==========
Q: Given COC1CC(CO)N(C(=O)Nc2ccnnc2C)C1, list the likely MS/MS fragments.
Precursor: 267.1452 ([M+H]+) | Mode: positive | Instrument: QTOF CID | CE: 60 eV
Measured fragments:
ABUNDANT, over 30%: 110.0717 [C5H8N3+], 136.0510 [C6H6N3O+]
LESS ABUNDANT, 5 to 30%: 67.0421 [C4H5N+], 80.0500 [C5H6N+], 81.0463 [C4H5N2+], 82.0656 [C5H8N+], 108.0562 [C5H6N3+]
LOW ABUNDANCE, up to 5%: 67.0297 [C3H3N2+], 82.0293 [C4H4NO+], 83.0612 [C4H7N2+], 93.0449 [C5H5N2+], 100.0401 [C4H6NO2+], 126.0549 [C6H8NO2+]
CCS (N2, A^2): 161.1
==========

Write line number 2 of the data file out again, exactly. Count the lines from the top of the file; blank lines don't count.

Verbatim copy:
Precursor: 267.1452 ([M+H]+) | Mode: positive | Instrument: QTOF CID | CE: 60 eV